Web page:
But Timimi said they should do that only if they could not take part in the fighting against U.S. troops, Aatique said.
"He encouraged us to participate in the coming jihad,'' said Aatique, who pleaded guilty in 2003 to aiding and abetting and a gun charge and is serving a prison sentence of 10 years and six months. "He said the battle in Afghanistan was imminent and that the Americans were going to attack.''
Aatique also quoted Timimi as calling the Sept. 11 attacks "legitimate" and saying that the victims were "combatants, not civilians" because their tax dollars fund the U.S. government, which is at war with Islam.
After Timimi stopped speaking, "me and everyone else at that meeting was excited and charged up,'' Aatique testified.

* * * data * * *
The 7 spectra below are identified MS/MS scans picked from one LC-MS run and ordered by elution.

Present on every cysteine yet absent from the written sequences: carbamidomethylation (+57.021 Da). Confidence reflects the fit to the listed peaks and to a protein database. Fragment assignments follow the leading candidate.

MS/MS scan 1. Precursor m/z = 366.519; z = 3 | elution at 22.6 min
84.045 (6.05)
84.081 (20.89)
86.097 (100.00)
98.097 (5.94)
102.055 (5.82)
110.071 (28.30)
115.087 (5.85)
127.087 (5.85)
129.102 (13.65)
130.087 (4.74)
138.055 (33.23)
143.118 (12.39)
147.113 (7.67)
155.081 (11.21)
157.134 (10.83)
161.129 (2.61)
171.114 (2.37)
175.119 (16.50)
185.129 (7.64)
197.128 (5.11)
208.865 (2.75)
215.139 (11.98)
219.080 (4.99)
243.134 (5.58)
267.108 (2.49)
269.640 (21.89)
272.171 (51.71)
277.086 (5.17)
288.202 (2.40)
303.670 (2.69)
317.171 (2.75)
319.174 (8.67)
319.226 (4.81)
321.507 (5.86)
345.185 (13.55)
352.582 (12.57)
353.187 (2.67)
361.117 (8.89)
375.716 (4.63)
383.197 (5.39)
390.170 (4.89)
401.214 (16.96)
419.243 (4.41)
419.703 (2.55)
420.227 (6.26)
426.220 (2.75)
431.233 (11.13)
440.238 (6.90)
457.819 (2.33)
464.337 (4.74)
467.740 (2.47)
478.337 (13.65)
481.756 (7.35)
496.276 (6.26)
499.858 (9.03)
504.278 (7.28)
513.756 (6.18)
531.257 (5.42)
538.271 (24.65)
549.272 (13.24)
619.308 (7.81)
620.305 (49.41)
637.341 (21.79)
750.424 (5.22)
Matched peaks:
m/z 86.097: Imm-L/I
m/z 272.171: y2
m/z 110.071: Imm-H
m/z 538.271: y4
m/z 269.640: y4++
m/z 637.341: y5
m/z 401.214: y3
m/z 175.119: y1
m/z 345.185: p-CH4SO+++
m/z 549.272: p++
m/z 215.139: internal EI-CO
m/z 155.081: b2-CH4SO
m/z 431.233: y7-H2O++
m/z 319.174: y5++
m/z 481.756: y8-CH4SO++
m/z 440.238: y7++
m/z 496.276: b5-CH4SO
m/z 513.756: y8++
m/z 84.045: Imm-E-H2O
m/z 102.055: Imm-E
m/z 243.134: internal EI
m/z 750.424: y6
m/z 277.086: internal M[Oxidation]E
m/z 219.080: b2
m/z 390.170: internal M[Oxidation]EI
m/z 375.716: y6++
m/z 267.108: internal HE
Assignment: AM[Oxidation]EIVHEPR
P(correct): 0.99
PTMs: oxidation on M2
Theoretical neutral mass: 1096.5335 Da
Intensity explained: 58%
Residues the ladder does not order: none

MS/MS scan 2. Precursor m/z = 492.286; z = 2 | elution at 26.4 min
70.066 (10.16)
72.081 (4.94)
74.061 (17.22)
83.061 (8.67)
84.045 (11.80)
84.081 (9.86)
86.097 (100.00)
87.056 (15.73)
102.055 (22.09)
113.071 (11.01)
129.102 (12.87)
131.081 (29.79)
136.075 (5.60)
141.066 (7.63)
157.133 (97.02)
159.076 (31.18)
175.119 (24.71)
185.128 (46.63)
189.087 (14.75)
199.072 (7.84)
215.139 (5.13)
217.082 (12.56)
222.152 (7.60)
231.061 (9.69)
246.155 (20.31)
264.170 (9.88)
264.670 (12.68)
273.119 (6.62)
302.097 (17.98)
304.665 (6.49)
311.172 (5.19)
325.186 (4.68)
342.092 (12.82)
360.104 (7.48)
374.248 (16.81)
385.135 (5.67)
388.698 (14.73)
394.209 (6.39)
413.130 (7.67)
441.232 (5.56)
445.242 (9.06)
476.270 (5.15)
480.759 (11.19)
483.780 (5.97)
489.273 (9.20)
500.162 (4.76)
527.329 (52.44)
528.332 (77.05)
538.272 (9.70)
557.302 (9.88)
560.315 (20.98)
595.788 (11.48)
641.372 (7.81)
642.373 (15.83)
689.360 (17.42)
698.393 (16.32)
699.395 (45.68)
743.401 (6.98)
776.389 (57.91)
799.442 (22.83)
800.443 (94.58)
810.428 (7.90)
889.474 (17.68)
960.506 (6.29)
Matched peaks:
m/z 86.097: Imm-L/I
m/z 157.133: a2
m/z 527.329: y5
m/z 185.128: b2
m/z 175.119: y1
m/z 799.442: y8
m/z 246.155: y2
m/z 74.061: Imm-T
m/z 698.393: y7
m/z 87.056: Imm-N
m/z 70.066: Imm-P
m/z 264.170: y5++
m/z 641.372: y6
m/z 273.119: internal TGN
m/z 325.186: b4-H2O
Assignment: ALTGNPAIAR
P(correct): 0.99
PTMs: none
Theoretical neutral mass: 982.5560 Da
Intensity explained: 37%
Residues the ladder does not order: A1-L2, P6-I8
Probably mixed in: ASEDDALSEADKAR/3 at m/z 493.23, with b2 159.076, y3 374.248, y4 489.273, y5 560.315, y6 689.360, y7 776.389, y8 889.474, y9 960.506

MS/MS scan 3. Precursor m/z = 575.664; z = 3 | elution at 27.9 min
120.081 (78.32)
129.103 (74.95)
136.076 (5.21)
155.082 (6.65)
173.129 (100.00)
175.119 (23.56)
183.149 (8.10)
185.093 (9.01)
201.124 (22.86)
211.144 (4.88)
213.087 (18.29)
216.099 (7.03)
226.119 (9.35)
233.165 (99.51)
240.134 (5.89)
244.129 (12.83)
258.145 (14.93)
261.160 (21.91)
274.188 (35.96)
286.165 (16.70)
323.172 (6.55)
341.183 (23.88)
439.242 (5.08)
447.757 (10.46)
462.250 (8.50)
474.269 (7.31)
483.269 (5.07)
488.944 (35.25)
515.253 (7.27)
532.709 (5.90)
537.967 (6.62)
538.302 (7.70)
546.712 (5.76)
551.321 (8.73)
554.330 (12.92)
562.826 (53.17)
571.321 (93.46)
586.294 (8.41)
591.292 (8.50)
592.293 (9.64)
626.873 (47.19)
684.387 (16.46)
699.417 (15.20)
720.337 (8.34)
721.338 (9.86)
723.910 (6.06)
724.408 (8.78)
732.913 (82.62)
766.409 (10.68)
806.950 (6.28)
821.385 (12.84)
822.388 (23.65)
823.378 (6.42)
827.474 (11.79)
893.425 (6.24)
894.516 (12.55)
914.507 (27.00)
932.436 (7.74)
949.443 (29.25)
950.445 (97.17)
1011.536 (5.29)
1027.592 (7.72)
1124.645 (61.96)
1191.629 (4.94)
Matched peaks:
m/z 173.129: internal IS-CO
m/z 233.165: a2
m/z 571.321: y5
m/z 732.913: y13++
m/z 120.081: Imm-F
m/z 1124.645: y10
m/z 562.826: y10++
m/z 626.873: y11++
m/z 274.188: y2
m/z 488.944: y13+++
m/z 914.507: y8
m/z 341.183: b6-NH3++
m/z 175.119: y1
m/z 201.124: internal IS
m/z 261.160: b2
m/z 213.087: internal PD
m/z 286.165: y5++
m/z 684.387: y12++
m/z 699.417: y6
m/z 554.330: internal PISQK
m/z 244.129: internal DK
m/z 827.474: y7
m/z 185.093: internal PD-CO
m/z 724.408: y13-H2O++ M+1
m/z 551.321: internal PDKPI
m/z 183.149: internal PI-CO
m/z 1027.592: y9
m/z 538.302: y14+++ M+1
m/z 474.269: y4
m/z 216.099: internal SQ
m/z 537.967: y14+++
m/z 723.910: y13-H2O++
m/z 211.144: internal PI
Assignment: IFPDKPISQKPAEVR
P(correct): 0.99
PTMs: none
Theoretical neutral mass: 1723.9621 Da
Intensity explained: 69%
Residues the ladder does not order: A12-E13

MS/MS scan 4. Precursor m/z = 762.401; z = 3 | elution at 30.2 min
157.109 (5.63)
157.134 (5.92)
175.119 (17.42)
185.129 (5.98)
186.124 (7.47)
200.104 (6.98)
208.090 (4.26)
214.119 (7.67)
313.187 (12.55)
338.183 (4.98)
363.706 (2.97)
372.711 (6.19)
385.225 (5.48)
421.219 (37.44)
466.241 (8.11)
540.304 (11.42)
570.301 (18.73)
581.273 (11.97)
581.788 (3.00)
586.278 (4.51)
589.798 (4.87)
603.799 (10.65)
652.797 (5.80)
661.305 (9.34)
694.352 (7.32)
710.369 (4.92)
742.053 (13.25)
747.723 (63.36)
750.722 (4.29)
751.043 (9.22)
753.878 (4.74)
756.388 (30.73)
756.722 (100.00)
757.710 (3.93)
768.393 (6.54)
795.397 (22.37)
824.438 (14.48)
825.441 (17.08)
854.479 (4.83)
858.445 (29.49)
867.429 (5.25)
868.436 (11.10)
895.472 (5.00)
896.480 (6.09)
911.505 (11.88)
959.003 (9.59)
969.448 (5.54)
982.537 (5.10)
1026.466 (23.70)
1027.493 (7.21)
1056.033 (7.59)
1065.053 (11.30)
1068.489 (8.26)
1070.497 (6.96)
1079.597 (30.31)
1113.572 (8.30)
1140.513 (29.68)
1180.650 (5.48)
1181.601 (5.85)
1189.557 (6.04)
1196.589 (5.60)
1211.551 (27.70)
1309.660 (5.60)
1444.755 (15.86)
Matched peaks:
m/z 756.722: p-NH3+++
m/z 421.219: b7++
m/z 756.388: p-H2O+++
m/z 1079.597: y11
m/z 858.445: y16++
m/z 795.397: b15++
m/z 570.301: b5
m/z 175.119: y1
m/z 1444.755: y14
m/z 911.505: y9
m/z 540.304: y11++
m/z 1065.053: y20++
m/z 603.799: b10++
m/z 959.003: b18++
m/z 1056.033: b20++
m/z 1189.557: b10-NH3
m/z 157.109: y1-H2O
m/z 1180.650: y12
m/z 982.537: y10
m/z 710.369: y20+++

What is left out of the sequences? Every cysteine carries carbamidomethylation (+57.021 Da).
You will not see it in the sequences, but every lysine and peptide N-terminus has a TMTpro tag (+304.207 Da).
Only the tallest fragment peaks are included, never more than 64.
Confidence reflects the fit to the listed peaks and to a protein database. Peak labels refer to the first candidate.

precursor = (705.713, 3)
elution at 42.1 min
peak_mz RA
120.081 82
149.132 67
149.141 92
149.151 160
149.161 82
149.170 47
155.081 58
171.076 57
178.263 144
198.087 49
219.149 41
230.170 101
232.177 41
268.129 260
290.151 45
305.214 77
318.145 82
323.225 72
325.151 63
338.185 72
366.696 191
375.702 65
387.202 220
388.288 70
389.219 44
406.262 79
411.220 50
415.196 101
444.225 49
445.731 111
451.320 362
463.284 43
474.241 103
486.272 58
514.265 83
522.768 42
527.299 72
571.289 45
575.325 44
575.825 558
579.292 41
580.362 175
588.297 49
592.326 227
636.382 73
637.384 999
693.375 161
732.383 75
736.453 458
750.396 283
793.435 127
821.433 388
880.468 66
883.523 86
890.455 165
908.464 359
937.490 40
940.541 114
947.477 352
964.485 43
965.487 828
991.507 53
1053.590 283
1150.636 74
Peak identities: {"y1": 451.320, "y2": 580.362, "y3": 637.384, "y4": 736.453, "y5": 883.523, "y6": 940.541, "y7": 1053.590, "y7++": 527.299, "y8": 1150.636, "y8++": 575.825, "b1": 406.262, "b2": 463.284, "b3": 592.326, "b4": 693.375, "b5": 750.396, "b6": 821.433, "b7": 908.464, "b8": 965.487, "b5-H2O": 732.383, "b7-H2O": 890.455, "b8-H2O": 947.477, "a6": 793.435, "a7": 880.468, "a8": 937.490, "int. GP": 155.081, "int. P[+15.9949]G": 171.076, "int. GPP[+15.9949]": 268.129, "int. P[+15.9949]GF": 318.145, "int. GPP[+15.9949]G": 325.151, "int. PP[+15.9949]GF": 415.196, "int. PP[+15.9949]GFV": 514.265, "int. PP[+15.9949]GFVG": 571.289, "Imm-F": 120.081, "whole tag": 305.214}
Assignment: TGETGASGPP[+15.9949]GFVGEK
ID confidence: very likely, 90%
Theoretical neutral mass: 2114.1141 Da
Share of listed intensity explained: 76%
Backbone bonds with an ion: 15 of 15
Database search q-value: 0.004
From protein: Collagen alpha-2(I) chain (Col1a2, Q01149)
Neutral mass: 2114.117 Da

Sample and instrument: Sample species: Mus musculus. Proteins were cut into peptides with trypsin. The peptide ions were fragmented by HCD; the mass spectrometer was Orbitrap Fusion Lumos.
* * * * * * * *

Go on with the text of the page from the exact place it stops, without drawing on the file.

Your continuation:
Another government witness said Timimi had implicitly blessed the plan for the men to train by playing paintball. Annandale resident Nabil Gharbieh, one of the founders of the paintball group, said he and other group members told Timimi about the training in 2000.
"He was our respected elder and a person we looked up to,'' Gharbieh said. "He just, I guess, accepted that we were doing it. He didn't say, 'Don't do it.' ''
Later, group members approached Timimi again to tell him the FBI was investigating the paintball games. "He said it was something we had brought on ourselves because we used to meet publicly, in a big group, covered in camouflage gear,'' Gharbieh testified.
After Timimi advised the group to keep playing but be more discreet, Gharbieh said, the games became more secretive.